BTW, the inside of the film threading area says "Auricon Filmagnetic" so it doesn't record sound optically


If it is a converted Auricon it might even still have the optical Galvo in it. (or a place to mount one.) A lot of Auricons were coverted by a lot of firms for TV news. Many users would have no need for a viewfinder as they had one of the Zoom lenses with the built in finder.

you are proably laughing at 600 buicks if it is in good working condition.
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#10 Nate Downes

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Posted 04 June 2008 - 10:44 AM

You know you could put a Som Bethoit lens with embedded viewfinder on that. Or you could get a rackover system for it and do the same thing. That's what I am doing with my 35mm's, building a rackover. That camera, even without the viewfinder, is still an incredible deal.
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#11 Matthew W. Phillips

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Posted 04 June 2008 - 10:58 AM

You know you could put a Som Bethoit lens with embedded viewfinder on that. Or you could get a rackover system for it and do the same thing. That's what I am doing with my 35mm's, building a rackover. That camera, even without the viewfinder, is still an incredible deal.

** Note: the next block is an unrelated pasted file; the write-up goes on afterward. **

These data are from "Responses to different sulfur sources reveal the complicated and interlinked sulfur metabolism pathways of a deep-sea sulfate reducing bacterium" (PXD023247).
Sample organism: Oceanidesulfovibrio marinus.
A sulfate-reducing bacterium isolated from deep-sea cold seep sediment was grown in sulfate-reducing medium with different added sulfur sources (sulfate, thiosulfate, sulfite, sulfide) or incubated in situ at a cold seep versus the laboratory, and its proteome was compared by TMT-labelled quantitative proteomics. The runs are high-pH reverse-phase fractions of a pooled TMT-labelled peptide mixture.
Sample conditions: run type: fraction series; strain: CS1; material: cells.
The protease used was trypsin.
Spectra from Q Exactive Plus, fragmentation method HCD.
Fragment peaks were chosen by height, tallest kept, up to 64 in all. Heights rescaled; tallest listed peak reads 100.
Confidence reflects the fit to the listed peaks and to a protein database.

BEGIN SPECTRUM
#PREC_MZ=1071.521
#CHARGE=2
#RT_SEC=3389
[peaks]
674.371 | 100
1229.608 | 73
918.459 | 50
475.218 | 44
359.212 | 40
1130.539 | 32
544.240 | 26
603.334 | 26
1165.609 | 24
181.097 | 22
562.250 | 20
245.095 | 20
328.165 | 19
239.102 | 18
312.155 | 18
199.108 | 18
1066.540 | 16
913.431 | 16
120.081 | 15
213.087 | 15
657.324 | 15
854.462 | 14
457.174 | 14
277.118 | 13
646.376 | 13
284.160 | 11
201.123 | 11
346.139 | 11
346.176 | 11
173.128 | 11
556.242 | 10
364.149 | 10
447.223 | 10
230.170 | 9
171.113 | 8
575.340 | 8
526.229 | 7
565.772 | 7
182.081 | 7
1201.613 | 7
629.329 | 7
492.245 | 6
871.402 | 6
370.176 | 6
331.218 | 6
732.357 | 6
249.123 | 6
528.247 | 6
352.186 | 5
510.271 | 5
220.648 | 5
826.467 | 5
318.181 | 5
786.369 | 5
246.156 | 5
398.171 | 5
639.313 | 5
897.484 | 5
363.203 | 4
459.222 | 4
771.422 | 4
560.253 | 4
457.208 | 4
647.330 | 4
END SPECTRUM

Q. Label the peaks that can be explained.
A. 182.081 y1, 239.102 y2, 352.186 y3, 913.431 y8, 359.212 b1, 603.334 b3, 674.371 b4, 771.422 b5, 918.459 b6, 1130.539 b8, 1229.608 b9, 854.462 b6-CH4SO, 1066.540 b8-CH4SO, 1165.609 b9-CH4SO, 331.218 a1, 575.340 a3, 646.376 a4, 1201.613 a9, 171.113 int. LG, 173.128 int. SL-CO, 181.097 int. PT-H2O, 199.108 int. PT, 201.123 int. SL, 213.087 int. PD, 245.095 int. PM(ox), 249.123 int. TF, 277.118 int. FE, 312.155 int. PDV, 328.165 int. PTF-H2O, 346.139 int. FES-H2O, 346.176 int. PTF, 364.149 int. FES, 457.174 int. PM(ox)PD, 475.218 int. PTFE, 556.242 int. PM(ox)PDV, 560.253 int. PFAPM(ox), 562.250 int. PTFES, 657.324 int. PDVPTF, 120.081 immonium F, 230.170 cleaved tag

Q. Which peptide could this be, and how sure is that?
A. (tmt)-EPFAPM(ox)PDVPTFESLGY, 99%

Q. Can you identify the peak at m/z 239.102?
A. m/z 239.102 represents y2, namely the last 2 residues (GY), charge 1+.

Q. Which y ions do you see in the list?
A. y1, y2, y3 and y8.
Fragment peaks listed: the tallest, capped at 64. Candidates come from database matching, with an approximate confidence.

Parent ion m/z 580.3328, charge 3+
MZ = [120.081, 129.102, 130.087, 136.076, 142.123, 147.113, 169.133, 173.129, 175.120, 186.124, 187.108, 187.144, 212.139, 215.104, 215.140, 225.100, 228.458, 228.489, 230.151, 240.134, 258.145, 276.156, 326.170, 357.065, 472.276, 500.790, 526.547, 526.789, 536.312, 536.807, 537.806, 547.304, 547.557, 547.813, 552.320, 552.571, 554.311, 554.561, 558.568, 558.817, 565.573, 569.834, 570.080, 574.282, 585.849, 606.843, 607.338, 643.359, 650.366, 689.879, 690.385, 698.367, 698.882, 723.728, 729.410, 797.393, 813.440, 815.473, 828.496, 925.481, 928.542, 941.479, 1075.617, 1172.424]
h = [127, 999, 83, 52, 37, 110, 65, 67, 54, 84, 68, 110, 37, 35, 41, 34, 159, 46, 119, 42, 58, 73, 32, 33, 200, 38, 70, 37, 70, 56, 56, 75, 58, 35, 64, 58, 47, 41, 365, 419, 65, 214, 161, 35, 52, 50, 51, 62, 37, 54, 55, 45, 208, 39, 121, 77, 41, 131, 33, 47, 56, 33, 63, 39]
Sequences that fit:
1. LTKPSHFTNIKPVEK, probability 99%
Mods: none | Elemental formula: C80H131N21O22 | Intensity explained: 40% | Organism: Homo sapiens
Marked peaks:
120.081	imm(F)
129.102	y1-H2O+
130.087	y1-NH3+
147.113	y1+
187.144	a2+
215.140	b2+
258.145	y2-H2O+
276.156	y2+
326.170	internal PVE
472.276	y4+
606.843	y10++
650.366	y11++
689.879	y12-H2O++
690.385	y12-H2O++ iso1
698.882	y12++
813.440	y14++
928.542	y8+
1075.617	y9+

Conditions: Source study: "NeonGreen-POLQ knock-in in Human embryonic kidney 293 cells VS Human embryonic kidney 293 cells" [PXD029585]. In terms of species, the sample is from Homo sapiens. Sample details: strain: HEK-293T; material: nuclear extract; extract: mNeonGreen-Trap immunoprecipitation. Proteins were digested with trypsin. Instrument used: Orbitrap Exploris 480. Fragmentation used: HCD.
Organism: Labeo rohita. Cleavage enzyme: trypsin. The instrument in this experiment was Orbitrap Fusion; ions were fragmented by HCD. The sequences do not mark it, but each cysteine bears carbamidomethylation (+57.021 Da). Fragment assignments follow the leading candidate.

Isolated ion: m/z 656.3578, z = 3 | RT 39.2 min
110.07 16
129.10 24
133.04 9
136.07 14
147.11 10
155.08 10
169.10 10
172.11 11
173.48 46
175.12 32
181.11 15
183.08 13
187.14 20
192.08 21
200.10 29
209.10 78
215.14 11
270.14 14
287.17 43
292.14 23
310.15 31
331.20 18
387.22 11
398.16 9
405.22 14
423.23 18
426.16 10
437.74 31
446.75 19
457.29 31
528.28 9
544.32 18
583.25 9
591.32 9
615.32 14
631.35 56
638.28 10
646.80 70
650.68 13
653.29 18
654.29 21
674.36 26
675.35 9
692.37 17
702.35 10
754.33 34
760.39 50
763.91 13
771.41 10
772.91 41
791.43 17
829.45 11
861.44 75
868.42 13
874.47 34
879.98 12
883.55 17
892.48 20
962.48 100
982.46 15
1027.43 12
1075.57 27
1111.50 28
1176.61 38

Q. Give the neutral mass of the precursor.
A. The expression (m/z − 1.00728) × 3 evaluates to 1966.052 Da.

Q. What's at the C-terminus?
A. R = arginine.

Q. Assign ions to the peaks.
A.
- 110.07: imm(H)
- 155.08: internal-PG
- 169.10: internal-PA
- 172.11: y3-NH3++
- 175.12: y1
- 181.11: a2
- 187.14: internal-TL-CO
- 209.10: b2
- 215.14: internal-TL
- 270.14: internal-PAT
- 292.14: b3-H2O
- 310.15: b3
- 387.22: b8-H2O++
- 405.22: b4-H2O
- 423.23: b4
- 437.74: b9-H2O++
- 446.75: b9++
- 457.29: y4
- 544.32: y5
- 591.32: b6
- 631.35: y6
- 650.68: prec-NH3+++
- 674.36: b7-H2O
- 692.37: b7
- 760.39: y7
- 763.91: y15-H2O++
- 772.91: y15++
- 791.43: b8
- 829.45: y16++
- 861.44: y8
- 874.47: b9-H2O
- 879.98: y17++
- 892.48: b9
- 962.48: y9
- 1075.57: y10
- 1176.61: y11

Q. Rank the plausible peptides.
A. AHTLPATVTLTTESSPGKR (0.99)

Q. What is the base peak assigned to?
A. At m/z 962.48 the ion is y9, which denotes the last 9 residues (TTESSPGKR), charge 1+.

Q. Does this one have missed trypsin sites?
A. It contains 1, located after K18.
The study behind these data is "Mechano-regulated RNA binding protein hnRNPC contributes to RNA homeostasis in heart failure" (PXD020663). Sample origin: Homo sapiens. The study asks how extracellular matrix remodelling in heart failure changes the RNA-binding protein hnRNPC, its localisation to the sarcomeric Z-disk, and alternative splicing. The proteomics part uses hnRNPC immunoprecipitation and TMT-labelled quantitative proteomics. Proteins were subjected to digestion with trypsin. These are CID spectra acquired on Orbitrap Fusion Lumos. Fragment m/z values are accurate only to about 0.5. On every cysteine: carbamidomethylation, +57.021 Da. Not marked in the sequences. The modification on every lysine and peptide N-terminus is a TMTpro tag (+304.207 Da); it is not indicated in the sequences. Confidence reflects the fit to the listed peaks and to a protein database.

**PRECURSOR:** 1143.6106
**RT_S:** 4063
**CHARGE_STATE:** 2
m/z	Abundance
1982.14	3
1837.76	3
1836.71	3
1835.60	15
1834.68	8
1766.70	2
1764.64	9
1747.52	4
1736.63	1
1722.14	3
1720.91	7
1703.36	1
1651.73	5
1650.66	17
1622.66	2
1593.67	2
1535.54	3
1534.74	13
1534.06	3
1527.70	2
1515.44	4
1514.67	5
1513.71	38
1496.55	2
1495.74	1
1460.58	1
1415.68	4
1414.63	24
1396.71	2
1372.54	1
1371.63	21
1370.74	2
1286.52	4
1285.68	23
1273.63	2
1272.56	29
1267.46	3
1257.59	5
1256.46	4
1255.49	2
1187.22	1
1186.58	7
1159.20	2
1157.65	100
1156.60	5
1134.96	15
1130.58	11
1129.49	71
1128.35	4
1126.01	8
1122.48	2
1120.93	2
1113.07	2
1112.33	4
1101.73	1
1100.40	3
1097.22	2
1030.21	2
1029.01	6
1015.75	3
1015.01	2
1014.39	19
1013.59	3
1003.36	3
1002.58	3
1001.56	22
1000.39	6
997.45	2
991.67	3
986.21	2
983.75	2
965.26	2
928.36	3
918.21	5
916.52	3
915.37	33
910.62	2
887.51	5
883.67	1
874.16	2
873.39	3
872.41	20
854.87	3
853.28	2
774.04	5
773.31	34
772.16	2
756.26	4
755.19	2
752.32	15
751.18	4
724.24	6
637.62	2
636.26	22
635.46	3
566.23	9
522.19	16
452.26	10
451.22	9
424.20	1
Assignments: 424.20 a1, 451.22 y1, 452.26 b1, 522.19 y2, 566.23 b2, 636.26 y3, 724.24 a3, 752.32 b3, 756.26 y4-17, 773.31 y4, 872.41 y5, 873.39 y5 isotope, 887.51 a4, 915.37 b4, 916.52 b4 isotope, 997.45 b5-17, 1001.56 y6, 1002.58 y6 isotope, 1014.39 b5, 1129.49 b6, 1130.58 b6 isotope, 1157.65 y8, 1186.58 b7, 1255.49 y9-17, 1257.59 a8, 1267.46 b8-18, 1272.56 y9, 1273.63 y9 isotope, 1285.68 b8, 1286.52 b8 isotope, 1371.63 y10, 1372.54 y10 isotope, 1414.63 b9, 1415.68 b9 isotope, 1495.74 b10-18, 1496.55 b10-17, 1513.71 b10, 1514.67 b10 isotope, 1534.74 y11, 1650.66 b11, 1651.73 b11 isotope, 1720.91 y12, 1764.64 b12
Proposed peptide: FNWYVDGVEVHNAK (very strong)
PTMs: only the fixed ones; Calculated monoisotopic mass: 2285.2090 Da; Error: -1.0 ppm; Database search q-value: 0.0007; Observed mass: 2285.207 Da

I had thought about ways around the viewfinder issue but to be honest, I'm not really looking forward to getting into a wild goose chase of chasing down necessary accessories. If I need to I can wait until next payday and add more to my budget to get something better. I tried to negotiate a better price on this setup but he refused and said if he doesn't sell it this time, he's going to list it for $1000 next time (I don't know why he would list it for MORE if he isn't even selling it now) but that's what he said.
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#12 Matthew W. Phillips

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Posted 04 June 2008 - 10:59 AM

BTW, I had been following this rig for sometime and he hadn't even sold it last time he listed it for $648.